I always thought I were dependent on my high-tech equipment for fieldwork, but it turns out the low-tech is as important. Low-tech as in: running water and decent power supply. Both of which turned quite sketchy over the last days - forcing me to while away my time in the shady trees around Rifah-e-Aam, temporarily suspending thinking, not to speak of doing interviews or, God forbid, writing stuff. I can't even write blog posts, at least not about my topic. But I have plenty to say on other electricizing issues (does that expression exist in English? It does in German anyway). Here is my week's rant:

It all began when the summer heat turned above 45 degrees celsius. Reason enough for some thunder and lightning we thought - till we realized that the lightning occured between our AC outdoor unit and the metal balcony grill. Impressive, loud and bright - and, subsequently, hot within the flat and smoky outside. The electrician put in a new cable, fitted with tesa© tape, a high-tech German engineering product as he keenly pointed out. Just to be on the safe side, I later replaced the defunct tripping fuse as well - he rather opted to rely on his rubber-feet sandals and the many charms around his neck. Which could explain the short life expectancy of Indian electricians, and in turn the mediocre quality of service (and yes, I know this is a spurious circular argument - even in 45 degrees, I can think that much).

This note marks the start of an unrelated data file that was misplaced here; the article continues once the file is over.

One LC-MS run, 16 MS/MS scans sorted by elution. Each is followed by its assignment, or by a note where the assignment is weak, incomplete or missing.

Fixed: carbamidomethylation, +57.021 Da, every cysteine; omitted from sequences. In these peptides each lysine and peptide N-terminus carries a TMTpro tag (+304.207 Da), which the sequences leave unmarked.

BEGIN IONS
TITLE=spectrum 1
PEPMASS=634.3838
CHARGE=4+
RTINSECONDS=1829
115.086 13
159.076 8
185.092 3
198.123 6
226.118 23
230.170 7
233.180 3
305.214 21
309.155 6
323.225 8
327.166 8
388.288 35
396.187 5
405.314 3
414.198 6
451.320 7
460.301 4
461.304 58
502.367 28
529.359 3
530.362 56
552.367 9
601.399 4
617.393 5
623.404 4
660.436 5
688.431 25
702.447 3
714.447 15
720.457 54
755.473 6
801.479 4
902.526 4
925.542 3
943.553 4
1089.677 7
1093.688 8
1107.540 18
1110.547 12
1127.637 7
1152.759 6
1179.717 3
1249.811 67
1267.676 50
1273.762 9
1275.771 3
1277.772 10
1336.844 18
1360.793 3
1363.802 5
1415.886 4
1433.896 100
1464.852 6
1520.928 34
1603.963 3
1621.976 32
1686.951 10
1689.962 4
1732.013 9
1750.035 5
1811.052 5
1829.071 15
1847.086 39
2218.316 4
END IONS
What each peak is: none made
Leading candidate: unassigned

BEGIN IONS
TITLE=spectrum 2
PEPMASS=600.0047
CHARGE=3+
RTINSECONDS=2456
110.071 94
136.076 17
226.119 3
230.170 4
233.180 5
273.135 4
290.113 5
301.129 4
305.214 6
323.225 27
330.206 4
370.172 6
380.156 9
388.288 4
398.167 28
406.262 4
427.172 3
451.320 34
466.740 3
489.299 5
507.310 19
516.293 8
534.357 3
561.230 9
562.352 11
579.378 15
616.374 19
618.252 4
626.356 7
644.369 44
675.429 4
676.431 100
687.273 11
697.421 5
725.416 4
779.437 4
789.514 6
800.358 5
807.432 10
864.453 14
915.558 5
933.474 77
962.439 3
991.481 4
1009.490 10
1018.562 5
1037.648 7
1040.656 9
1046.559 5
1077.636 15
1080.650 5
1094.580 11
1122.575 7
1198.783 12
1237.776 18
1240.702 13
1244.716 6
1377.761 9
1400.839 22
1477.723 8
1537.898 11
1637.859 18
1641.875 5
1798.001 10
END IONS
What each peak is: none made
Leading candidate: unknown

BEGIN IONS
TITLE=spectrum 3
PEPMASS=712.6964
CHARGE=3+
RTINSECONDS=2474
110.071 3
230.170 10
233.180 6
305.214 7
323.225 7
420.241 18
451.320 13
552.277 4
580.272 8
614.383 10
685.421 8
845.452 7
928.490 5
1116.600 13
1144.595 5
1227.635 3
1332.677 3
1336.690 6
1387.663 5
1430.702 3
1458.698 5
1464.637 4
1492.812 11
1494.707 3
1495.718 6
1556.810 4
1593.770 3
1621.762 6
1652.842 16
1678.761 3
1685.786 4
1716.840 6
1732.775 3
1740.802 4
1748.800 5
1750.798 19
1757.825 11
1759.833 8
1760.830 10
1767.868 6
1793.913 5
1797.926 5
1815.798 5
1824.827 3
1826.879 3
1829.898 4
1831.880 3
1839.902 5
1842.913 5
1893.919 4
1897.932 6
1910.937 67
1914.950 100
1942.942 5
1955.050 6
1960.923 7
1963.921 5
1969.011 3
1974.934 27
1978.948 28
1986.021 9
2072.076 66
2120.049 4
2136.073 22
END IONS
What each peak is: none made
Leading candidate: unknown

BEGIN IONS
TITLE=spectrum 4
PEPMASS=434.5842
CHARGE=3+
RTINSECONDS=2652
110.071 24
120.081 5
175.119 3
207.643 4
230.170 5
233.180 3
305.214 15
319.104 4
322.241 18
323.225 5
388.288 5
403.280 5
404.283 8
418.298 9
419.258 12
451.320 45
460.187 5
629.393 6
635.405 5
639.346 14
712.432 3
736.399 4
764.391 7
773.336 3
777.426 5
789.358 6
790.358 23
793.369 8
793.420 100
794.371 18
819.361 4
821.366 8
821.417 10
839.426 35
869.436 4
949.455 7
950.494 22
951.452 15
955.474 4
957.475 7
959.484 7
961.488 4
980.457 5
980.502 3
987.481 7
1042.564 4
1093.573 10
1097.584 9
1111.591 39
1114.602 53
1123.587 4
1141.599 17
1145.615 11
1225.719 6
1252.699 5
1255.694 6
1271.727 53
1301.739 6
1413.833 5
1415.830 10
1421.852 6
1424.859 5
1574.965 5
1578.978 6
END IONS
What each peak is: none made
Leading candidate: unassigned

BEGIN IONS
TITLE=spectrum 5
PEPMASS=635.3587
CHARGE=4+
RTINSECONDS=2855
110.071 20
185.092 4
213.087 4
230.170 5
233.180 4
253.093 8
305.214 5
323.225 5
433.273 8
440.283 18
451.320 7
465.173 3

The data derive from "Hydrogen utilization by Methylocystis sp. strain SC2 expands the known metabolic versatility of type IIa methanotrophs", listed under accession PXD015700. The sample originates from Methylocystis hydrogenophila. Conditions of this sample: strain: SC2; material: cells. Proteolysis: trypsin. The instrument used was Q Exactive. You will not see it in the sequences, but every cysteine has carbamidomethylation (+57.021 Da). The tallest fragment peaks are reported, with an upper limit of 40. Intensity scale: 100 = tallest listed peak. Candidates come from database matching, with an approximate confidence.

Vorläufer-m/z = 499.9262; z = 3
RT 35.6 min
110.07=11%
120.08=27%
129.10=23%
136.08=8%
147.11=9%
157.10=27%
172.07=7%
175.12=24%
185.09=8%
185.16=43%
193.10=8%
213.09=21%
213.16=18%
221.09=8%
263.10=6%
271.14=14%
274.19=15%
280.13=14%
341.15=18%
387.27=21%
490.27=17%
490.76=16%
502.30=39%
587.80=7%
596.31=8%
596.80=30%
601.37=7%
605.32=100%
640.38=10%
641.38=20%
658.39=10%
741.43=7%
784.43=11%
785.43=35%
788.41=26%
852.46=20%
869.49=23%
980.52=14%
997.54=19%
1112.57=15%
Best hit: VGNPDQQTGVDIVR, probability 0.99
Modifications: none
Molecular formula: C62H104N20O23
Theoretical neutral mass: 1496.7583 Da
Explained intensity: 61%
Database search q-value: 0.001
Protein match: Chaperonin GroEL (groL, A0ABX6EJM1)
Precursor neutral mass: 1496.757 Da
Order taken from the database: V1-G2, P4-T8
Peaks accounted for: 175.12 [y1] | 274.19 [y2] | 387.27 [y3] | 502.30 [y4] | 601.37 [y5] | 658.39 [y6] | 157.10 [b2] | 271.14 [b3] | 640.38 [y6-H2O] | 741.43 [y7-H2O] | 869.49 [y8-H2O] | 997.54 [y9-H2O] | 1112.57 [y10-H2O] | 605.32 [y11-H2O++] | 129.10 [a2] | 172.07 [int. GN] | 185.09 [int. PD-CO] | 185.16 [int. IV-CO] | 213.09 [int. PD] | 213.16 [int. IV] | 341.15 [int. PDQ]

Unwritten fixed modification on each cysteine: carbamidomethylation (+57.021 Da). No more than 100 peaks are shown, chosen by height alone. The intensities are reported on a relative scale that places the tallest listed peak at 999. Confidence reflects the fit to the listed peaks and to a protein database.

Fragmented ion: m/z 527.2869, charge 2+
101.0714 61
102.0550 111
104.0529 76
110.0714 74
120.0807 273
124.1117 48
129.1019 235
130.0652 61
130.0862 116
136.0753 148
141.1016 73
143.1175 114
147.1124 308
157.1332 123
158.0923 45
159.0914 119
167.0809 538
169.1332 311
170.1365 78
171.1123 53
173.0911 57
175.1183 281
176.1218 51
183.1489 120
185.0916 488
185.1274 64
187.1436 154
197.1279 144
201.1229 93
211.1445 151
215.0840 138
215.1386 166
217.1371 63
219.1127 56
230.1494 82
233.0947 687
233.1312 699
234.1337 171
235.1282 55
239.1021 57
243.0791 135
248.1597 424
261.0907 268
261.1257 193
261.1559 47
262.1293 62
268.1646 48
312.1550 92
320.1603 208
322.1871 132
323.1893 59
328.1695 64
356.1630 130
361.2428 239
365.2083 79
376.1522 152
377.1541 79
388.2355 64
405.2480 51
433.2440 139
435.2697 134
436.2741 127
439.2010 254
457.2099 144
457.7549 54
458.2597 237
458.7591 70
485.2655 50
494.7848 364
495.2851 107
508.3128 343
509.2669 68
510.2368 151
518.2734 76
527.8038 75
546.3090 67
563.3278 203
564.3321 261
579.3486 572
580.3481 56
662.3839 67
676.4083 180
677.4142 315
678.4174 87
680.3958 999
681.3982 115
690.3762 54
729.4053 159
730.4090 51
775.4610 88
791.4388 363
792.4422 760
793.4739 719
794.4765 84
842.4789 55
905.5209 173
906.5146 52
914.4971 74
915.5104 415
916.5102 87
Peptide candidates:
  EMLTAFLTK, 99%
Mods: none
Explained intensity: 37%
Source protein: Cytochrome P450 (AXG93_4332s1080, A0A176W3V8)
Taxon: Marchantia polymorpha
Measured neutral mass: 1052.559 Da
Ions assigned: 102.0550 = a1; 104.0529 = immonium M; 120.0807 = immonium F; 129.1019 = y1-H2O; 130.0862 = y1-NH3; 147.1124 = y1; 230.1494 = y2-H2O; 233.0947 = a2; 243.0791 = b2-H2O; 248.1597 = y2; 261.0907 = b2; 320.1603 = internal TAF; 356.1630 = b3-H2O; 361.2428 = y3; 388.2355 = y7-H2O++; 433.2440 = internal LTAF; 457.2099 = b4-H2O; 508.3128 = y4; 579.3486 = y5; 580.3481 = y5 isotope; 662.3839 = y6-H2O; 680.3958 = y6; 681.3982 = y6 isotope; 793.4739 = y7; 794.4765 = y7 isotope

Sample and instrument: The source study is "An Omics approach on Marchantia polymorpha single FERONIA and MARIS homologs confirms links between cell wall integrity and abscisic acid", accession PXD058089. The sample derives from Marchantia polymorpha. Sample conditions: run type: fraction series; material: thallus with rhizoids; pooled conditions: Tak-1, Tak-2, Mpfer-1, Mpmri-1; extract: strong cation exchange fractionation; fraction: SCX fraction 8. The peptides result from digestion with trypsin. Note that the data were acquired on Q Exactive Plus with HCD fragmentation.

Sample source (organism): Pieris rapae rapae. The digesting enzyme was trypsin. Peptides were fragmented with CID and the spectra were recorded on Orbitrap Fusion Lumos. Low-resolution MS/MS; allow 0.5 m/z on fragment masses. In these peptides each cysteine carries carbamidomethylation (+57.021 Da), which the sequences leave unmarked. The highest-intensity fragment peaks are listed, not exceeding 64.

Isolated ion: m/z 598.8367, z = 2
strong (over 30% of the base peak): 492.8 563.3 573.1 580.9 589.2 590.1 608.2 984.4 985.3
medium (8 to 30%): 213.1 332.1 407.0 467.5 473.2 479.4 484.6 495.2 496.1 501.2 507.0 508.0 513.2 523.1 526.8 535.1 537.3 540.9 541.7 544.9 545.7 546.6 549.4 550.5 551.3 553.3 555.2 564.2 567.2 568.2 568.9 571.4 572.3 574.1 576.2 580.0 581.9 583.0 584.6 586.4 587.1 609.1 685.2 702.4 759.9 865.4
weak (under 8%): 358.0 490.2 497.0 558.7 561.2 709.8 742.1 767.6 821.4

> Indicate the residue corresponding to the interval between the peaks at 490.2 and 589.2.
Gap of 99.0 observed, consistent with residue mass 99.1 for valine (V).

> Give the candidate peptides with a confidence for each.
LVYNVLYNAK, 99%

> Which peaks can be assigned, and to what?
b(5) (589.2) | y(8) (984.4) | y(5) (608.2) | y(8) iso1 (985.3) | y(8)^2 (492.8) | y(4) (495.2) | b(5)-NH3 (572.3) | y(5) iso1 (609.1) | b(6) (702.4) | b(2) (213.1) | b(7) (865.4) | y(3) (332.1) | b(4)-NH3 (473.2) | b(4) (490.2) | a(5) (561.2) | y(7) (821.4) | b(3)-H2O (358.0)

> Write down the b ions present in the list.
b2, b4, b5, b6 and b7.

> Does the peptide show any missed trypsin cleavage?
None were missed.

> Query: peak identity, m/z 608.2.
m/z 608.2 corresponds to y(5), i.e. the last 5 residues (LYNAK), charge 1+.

Excited policemen increased the walkie-talkie chatter, tightened traffic rules and lost all sense of humour. Lathis were being drawn, our Rickshaw puller retracted way back in a small side alley, where he remained in an ambiguous state between tension and routine endurance. Within minutes, an eerie silence engulfed the central crossing. Only some birds were audible, and of course the omnipresent elephant-clad signboards of her party, fluttering in the wind. They announced in elaborate Hindi that it has pleased the most honorouble Madam Chief Minister to bestow upon the people of her province, on the occasion of her birthday, and in recognition of their suffering for the cause, a new law (the 2011 UP Right to Information Act). Then suddenly: laughter all around, tension being replaced by noise, traffic resuming. Her motorcade must have taken the other route. It still feels like we had (almost) met her...